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that the con­tri­bu­tions she got via so­cial mber of Face­book fan pages were started ed much-needed in­sight into what her he could go next with the story. her ac­tive What­sApp group in hon­our of eeks I was sub­jected to fran­tic mes­sages nces who needed to share the heartache read­ing the se­ries. est thing that could hap­pen to cre­ative is rife and, at the end of the day, the hing for me is that I own my work. I’m of my own money for my own idea goes to a pub­lisher.” the fam­ily of the eight Zulu broth­ers t work­ing as taxi driv­ers in Jo­han­nes­burg forced to flee their ru­ral KwaZulu-Na­tal llage, Bu­sani-Dube says that she wrote y women are able to ac­cept the flaws of e. e al­ready read the books – I un­der­stand ng – Mqhele Zulu is her favourite brother. ate to a fault. He is the first of the oman who en­ters their lives and pushes reat suc­cess, while in­di­rectly forc­ing them he past. Hlomu and Mqhele have a toxic k and hand­some but have fa­tal flaws. g, in­se­cure and even abu­sive. Still, even as a woman, you find your­self want­ing them to bet­ter them­selves and to keep their re­la­tion­ships to­gether.

“I wasn’t try­ing to give life lessons with th­ese books; I just wanted some­thing that was raw, black and African,” the writer says when I ask about why things un­fold in the way they do.

As a reader, you are con­flicted about the way in which the women re­spond to cer­tain sit­u­a­tions, but it doesn’t make them any less real for most women in this coun­try. Most read­ers will know some­one like the women or ex­pe­ri­ence parts of them­selves in the events as they un­fold, be it hav­ing to in­tro­duce your boyfriend to very tra­di­tional par­ents or hav­ing to un­dergo tra­di­tional cer­e­monies which you know lit­tle about. Or hav­ing to con­front a cheat­ing hus­band.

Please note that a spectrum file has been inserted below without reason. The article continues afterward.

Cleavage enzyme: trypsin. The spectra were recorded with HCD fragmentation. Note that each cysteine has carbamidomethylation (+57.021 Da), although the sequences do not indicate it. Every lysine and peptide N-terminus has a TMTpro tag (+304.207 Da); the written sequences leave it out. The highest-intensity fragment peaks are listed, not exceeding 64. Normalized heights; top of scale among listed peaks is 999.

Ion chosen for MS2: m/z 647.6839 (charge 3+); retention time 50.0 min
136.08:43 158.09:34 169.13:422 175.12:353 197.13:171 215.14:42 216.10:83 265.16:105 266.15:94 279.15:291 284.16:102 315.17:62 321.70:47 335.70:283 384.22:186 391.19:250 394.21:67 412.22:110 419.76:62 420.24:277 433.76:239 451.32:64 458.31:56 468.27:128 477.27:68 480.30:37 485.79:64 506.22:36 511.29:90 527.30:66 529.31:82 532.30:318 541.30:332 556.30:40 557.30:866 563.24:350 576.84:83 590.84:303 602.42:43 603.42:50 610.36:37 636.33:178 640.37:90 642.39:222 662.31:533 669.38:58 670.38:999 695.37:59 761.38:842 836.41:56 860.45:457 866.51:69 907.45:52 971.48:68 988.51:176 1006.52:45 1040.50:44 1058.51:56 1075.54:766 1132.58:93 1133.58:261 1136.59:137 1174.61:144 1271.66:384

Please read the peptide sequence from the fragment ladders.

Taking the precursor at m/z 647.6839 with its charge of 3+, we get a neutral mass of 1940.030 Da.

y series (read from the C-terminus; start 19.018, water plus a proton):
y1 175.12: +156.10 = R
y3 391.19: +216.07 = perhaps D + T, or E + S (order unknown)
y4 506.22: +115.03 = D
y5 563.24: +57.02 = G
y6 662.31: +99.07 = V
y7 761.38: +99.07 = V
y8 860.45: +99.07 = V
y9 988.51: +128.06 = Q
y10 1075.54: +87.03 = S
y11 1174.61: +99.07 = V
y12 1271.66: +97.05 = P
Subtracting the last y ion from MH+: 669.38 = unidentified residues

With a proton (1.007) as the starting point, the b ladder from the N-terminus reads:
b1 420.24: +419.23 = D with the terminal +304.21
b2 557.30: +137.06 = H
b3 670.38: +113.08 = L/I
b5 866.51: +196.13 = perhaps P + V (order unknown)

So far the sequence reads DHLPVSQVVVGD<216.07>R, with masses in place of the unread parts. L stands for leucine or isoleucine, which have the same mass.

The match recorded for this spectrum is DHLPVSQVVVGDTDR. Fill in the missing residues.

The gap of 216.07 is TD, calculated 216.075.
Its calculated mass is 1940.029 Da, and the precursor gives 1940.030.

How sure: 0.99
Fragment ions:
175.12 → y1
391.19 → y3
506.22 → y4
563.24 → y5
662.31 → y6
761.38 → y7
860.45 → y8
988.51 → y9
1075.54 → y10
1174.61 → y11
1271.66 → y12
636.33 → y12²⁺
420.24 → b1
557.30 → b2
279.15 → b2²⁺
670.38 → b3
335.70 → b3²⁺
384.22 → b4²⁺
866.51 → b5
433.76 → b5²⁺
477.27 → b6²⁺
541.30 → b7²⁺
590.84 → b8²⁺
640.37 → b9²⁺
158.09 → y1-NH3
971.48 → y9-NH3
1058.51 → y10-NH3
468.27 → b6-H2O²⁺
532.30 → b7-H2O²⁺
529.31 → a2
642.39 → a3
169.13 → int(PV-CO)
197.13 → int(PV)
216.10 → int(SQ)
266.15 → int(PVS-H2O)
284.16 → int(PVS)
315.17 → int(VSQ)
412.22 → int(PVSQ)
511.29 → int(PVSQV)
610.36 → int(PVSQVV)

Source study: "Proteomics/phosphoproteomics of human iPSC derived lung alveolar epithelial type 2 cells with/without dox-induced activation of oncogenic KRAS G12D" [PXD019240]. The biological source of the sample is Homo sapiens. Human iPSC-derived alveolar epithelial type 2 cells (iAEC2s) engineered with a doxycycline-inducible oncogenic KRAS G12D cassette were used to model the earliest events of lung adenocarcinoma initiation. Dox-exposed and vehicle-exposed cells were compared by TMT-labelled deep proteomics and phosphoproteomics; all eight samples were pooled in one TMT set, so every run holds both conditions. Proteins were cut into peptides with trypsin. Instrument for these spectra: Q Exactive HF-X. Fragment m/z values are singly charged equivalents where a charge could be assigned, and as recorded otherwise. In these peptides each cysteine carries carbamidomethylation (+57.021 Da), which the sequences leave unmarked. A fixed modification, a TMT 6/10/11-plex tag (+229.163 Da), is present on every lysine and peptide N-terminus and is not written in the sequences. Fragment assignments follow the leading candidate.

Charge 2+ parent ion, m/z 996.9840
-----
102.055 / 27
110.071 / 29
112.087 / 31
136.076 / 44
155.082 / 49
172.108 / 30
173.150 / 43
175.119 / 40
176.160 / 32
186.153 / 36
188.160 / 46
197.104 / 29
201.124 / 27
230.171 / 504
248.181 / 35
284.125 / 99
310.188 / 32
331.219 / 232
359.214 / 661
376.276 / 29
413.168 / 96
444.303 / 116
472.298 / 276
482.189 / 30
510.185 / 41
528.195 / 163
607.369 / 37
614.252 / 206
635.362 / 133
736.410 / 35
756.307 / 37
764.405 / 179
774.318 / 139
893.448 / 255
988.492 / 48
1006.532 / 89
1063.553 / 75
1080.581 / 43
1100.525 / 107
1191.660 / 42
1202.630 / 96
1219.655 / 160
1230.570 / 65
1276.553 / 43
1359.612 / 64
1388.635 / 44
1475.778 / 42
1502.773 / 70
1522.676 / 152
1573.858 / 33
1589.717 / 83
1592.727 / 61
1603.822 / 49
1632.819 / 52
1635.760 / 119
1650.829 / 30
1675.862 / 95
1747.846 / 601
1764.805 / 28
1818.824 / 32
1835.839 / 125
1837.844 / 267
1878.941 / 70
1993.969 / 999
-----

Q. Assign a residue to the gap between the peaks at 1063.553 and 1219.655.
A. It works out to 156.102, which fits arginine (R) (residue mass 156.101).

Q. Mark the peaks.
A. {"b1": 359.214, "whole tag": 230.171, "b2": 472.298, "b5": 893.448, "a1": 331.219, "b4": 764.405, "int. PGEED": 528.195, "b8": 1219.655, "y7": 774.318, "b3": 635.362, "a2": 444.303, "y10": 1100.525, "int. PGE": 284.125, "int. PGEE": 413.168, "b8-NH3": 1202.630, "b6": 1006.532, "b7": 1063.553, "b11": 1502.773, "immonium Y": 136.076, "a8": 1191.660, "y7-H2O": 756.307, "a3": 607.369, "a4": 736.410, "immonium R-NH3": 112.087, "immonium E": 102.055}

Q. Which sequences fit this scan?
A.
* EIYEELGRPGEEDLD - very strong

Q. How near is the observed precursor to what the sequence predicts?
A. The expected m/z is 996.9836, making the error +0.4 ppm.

Bu­sani-Dube is cur­rently work­ing on the fourth and last book in the se­ries. Hlomu the Wife; Zandile the Res­o­lute; and Naledi His Love all tell the story from the per­spec­tives of the women as they en­counter the Zulu broth­ers.

The fi­nal in­stal­ment will be from the per­spec­tives of the broth­ers, with more about how they left KZN to work in Jo­han­nes­burg and how they made their way to the top of the food chain, while hav­ing to raise each other in the ab­sence of their par­ents.

To those who have writ­ten their own sto­ries of black peo­ple, Bu­sani-Dube says the most im­por­tant thing is to have own­er­ship of your in­tel­lec­tual prop­erty and to be un­yield­ing about telling your story the way you want it to be told, even in the face of an un­for­giv­ing pub­lish­ing space.

Once the fi­nal book is com­plete, she will look to do a re­launch in Jo­han­nes­burg, as well as a tour of the coun­try. Visit myafrican­buy.com

RO­MANCE FOR A BET­TER WORLD Ankara is us­ing the pop­u­lar genre to aid lit­er­acy, safe sex and women’s rights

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